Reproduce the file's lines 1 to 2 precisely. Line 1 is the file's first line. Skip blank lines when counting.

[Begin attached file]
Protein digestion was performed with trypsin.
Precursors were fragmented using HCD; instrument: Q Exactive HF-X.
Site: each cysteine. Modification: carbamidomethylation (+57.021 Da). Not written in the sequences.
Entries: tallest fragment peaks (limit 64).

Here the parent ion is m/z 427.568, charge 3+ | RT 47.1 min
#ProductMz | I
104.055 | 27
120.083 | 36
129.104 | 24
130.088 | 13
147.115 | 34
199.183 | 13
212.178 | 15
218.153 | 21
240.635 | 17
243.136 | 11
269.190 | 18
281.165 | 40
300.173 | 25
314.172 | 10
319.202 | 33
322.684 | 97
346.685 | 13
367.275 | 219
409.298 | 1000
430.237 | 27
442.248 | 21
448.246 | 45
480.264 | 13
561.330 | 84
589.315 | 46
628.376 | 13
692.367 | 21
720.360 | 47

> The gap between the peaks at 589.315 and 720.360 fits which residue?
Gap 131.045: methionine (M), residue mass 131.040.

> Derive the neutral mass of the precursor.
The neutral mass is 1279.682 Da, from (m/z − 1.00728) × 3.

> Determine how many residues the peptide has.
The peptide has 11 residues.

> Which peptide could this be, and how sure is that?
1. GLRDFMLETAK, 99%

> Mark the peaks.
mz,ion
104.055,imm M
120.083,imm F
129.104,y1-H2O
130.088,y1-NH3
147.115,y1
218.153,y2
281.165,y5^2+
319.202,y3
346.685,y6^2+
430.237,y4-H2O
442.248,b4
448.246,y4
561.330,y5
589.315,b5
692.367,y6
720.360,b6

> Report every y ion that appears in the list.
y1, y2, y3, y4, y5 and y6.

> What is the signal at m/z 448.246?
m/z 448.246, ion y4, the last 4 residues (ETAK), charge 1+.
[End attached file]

Protein digestion was performed with trypsin.
Precursors were fragmented using HCD; instrument: Q Exactive HF-X.